The Peninsular campaign developed four kinds of men: the survivors, the wounded, the dead, and the missing. When the campaign was over Aladdin sometimes woke starting in the night to think of those missing and of what he had seen in the woods.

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Aladdin O'brien - Book 2 - Chapter 24 Aladdin O'brien - Book 2 - Chapter 24

Aladdin O'brien - Book 2 - Chapter 24
BOOK II CHAPTER XXIVThe tedious locomotion of an army and the incessant reluctance of the battle to be met will try a sinner; but a scarcity of tobacco and constantly wet feet will try a saint. Aladdin was somewhat of both. But in the fidgety gloom which presently settled upon man and beast, his, great Irish gift of cheerfulness shone like a star. He even gave up longing for promotion, and strained his mind to the cracking-point for humorous verses and catching tunes. He went singing up the Peninsula, and thumped the gay banjo by the camp-fire, and was greatly beloved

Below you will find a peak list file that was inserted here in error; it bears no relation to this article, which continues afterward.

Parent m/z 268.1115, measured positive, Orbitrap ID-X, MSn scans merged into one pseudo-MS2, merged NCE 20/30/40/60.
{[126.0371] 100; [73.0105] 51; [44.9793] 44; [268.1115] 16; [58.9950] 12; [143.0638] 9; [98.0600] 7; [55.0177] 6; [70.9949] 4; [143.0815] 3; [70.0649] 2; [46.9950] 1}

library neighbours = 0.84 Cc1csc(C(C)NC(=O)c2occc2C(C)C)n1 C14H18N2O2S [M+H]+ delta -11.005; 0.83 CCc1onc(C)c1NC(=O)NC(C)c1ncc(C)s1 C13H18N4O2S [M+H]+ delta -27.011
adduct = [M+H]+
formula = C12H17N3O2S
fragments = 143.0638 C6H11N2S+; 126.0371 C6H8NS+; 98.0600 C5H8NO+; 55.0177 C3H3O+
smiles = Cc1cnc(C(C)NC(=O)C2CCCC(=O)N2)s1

Aladdin O'brien - Book 2 - Chapter 22 Aladdin O'brien - Book 2 - Chapter 22

Aladdin O'brien - Book 2 - Chapter 22
BOOK II CHAPTER XXIIHannible and Hamilton were privates in the nth regiment, Aladdin was major, and John was colonel. If any of them had the slightest military knowledge, it was Aladdin. Not in vain had he mastered the encyclopedia from Safety-lamps to Stranglers. He could explain with strange words and in long, balanced sentences everything about the British army that began with an S, except only those things whose second letter stood farther down in the alphabet than T. But the elements of knowledge kept dropping in, at first on perfunctory calls, visitors that disappeared when you turned to speak with